Ketones are a large group of organic compounds that have biological and industrial importance. Ketones are identifiable by their carbonyl group, i.e. the group that has a carbon-oxygen double bond. In medical diagnosis, high levels of ketones in the blood and in the urine is indicative of a diabetic complication known as diabetic ketoacidosis, or DKA.
Ketones play the central role in the controversial “keto diet” promoted by dieting companies and health gurus. While this diet might be effective for a few select people, it does pose a number of health risks, often leading to kidney stones and liver problems.
In terms of industrial applications, ketones are mass produced primarily as solvents. These chemicals are also used as polymer precursors and pharmaceutical reagents. The most important ketones that have biological importance, industrial applications, and commercial value are acetone, methyl ethyl ketone, and cyclohexanone.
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What Are Some Ketone Examples?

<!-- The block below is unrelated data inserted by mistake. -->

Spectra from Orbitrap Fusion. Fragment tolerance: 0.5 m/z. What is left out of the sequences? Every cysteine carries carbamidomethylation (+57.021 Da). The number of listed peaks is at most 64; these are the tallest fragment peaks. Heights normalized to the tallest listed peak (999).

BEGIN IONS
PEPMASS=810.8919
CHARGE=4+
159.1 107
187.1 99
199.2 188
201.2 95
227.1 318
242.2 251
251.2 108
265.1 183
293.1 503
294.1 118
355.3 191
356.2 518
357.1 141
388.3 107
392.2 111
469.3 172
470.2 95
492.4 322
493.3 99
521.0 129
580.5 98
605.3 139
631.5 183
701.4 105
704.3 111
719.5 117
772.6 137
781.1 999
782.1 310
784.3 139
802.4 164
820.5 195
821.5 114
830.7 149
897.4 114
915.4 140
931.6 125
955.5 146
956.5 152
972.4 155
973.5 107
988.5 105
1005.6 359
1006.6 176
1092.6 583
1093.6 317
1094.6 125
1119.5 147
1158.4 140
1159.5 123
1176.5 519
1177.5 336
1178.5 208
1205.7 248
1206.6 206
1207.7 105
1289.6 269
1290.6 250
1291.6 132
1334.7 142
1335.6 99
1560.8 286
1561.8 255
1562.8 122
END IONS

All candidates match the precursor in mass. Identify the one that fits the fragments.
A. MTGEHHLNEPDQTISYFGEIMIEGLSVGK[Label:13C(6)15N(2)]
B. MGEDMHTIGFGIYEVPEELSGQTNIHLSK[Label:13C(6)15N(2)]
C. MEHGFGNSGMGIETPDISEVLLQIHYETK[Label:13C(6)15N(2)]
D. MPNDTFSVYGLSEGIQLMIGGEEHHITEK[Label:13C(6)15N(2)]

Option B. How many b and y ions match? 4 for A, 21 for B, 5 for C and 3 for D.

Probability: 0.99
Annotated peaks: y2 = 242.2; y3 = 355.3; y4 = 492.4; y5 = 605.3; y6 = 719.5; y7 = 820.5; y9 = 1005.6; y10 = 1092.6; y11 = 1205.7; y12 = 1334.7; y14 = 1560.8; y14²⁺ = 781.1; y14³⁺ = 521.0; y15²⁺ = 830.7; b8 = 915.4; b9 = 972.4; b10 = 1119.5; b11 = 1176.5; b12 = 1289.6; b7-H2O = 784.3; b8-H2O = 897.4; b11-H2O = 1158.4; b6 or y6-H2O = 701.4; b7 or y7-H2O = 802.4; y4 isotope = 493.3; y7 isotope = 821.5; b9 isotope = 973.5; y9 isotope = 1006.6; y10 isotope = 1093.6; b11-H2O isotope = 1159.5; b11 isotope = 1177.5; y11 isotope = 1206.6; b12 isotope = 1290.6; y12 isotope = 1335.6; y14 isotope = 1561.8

In standard IUPAC (International Union of Pure & Applied Chemistry) nomenclature, ketones are named based on the alkanes attached to the carbonyl functional group. The suffix -ane of the alkane group is changed into -anone, while the position of the carbonyl group is indicated by a number. Some important ketones, however, retain their common names. For example, the simplest ketone, which is acetone (CH3−CO−CH3), has the alternate name 2-propanone, though it isn’t widely known as this.
Aside from acetone, here are some examples of ketones and their respective chemical formula and molecular structure:
- 2-butanone (C4H8O): More commonly known as methyl ethyl ketone, this is used as a solvent for paints and glues. It’s also used as a cleaning agent. Chronic inhalation of this ketone’s vapour can result in minor neurological problems, kidney disease, liver disease, and respiratory irritation:
- 2-pentanone (C5H10O): This is also known as methyl propyl ketone. It’s a colourless liquid with a smell similar to nail polish. It has a role as a plant metabolite, and its molecular structure looks like this: